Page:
Thursday, November 6, 2014
101 Fitness Myths Book Review - 5 Myths Debunked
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The fitness industry - full of useful, scientific information, and full of atrocious information that I wouldn't want anyone believe. That's why when Girls Gone Sporty offered us the chance to review this book, I jumped at the opportunity! I have spent years reeducating clients on what is actually beneficial to the body....Don't believe everything you read in what I call "pop-culture" fitness magazines. There are only a handful of mainstream publications that I've come to trust, because so many are hit-or-miss. Anyway, on to the book, I read this book, and it was a super easy, fast read....even a non-reader and a non-fitness professional can take and apply Maik's advice. He also cites his sources and includes them in an appendix, so if you're a research buff like me, you can read them for yourself. He also includes sample workout programs, so that you can apply your newfound knowledge.
A little information on the author:
Maik Wiedenbach was an Olympic swimmer for the German National team. He currently teaches graduate level fitness at NYU. He came to the U.S. on and athletic scholarship, and after completing school, he even worked on Wall Street! So you could say he a pretty balanced dude. Oh, and he's been strength training for over 20 years....I think he might know a thing or two, or 101!
Let's talk about 5 of the myths that Maik discusses in this book.
1. "I don't have the genetics." Maik uses the example of Frank Zane and Arnold Schwarzenegger. This is a classic example of the truth that genetics are only 10% of the equation. Zane only had 16" arms! And while, he couldn't gain mass like Arnold, he learned how to create unmatched symmetry, going on to beat Arnold in the Olympia three times! Kind of eleminates the excuse that you don't have the right build for fitness, doesn't it?
2. "Flat Bench Presses are the Best Exercise for your chest." I LOVE that Maik addresses this early on in the book. In my years of working in gyms, I have seen countless men ascend the throne of bench pressing for up to an hour at a time! I kid you not, and, yes, I timed these oh-so-faithful fitness buffs. As Maik says, "the main function of the pectoralis major is to pull the arm laterally across the body". Don't believe him, study anatomy and biomechanics for a semester of college and you will. Maik also states that cable flyes are a much better substitute for bench presses. (Their also much easier on the back.)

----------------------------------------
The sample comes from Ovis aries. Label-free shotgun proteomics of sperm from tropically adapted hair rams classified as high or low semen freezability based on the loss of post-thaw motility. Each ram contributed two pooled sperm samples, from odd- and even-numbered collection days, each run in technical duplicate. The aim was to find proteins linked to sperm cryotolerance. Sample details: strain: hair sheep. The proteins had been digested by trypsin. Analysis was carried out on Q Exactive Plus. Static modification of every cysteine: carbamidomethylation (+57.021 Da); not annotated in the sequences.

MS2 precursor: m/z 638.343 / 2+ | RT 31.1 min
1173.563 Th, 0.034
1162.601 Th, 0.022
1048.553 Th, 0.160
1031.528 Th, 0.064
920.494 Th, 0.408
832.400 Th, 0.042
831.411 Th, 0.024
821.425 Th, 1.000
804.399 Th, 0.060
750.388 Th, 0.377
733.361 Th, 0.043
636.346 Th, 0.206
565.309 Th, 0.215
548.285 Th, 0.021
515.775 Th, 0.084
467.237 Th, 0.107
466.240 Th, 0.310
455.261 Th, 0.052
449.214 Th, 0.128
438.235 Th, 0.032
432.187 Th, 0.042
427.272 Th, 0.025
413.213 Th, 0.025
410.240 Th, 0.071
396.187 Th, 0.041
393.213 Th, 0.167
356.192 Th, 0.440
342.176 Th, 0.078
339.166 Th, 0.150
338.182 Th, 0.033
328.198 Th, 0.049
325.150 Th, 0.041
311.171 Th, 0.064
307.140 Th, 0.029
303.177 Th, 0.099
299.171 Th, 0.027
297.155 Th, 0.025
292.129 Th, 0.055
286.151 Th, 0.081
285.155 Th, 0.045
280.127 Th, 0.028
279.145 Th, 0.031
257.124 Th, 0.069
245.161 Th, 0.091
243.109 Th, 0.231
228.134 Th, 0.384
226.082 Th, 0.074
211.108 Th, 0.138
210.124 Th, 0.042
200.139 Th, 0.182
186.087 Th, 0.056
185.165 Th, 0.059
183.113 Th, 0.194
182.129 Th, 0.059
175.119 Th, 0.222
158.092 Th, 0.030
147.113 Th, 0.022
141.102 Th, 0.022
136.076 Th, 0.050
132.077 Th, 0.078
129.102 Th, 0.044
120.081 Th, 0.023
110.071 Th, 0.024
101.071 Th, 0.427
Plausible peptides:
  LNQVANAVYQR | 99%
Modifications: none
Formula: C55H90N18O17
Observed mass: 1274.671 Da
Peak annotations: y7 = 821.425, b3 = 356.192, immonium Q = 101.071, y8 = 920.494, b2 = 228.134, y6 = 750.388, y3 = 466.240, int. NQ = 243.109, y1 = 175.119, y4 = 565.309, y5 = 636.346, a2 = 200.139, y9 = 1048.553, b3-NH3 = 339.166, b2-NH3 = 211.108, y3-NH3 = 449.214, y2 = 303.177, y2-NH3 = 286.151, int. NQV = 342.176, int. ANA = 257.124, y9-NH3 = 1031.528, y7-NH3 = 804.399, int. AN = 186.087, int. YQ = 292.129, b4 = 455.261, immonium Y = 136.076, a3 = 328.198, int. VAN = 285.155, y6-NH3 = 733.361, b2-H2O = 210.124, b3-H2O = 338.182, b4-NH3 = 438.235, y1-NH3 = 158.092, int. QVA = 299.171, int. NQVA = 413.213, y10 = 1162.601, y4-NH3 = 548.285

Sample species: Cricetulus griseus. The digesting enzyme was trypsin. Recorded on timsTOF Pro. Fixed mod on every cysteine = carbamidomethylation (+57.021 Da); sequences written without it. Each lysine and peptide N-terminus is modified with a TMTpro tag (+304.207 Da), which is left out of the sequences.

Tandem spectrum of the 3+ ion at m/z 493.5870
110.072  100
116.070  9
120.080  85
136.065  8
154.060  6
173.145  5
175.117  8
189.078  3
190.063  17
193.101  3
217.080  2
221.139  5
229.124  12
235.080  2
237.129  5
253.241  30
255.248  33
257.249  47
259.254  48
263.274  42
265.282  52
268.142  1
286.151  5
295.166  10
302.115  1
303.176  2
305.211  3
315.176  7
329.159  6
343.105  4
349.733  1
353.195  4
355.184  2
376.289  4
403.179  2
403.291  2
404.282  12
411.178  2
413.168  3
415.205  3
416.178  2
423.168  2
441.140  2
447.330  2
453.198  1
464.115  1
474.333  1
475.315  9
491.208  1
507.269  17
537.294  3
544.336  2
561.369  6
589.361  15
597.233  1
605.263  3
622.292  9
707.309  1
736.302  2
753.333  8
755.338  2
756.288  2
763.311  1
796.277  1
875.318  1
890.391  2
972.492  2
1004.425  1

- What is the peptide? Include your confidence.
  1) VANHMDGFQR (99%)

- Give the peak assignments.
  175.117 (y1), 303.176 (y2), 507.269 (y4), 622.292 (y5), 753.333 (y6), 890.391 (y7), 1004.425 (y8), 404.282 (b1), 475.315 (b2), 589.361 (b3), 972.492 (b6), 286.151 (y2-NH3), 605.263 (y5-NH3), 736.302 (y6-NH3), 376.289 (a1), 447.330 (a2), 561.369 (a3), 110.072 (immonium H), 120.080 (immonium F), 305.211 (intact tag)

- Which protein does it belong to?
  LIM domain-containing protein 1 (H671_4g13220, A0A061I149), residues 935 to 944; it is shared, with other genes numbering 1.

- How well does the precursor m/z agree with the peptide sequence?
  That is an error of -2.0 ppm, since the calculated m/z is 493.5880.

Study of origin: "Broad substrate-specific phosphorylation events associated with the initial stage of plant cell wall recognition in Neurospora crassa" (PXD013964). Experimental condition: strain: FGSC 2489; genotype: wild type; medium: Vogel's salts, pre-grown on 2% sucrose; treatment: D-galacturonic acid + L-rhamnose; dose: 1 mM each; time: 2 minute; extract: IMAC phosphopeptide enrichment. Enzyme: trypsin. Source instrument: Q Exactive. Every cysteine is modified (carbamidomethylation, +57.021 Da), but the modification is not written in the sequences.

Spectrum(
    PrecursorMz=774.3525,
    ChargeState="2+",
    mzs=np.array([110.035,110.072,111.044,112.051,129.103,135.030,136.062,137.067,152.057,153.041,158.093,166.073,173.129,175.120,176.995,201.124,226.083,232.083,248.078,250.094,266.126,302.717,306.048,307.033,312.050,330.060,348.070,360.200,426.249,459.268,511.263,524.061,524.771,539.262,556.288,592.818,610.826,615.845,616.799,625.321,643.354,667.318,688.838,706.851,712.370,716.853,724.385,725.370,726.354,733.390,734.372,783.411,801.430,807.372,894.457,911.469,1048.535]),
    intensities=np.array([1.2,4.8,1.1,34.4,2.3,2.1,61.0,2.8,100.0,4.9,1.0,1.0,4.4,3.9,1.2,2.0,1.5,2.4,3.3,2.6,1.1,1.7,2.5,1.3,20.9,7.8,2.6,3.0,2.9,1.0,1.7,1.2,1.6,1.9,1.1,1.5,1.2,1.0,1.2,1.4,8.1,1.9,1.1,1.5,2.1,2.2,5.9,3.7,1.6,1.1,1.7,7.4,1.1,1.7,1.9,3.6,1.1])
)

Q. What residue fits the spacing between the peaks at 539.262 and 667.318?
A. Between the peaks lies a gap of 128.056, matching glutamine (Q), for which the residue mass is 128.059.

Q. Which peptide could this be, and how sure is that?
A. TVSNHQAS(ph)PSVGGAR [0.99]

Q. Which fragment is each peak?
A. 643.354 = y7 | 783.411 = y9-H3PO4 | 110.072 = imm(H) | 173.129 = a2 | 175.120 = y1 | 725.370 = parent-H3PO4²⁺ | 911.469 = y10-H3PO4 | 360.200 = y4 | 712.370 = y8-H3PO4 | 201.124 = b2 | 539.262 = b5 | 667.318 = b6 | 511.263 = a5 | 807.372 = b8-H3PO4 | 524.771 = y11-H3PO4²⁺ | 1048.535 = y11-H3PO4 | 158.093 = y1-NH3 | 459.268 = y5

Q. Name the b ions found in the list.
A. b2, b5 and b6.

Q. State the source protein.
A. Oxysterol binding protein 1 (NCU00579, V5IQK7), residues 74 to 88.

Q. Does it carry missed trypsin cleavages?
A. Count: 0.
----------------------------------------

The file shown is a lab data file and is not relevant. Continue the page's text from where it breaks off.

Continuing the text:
3. "Shaping vs. Bulking exercises: what's the difference?" Oh, Maik, thank you for addressing this!!!! It took 3 years for me to erase this crazy myth from my own my own mind, that some exercise shape and that others bulk....the shape of your muscles is where genetics does kick in. A lot of times, we mistake "bulk" for well, a lack of lean muscle tone....but I digress. Maik concludes that a wise approach to training muscles involves a power movement or mid-range movement, such as push-ups to focus on the concentric phase of muscle contraction (shortening the muscle), and super-setting that exercise with one that emphasizes the eccentric phase (stretching) of the muscle to stretch the muscle. This pairing of both phases of muscle contraction causes more micro tears, which is what cause the muscle to grow stronger and harder, and also requires an intense amount of fat burning in the reparation process.
4. "I don't train legs because I already ride my bike, play soccer, etc." For some of you, that statement just dialed your digits. If lean toned legs are your goal, then solely focusing on a ridiculous amount of endurance exercise or cardio will not get you there, or keep you injury free. You see, as Maik points out, cycling uses the same muscles over and over again, thus causing muscle imbalances. The same thing happens in many sports. This is why a good athletic trainer will require athletes to incorporate deadlifts and lunges to utilize the hamstrings and glutes...and the squat is one of the best metabolic movements, incorporating some 200 muscles, muscle burns calories, even while at rest, if trained effectively.
5. "I want to look like..." While having a visual image to strive for is a great motivator, I agree with Maik. You need to visualize what you will look like at your best...I will never have Ava Cowan's biceps, because I do not have her genetics. My training buddy, is an endomorph/mesomorph combo. I am a mesomorph/ectomorph combo. While it drives me nuts that she has killer shoulders...she used to turn green with envy that my legs lean out so much faster. While we both follow similar nutrition guides, and both strength train, she knows that she needs to aim for as many reps as possible against the clock, while I sometimes need to slow my rep speed down while being timed. Visualize you at your best, not someone else's.
That being said. I really enjoyed this book! Maik is a fun, engaging author, and I'm so glad that I got this opportunity courtesy of Girls Gone Sporty and Laura Williams. This book is packed with information that make it a keeper. If you really want to be able to evaluate workout programs, and begin to evaluate all the information out there for yourself, I would recommend this book. And to my fitness friends, I would definitely recommend this book for your arsenal of resources. To order, feel free to click on the banner at the beginning of the post! Part of the proceeds do support my blog. Thanks!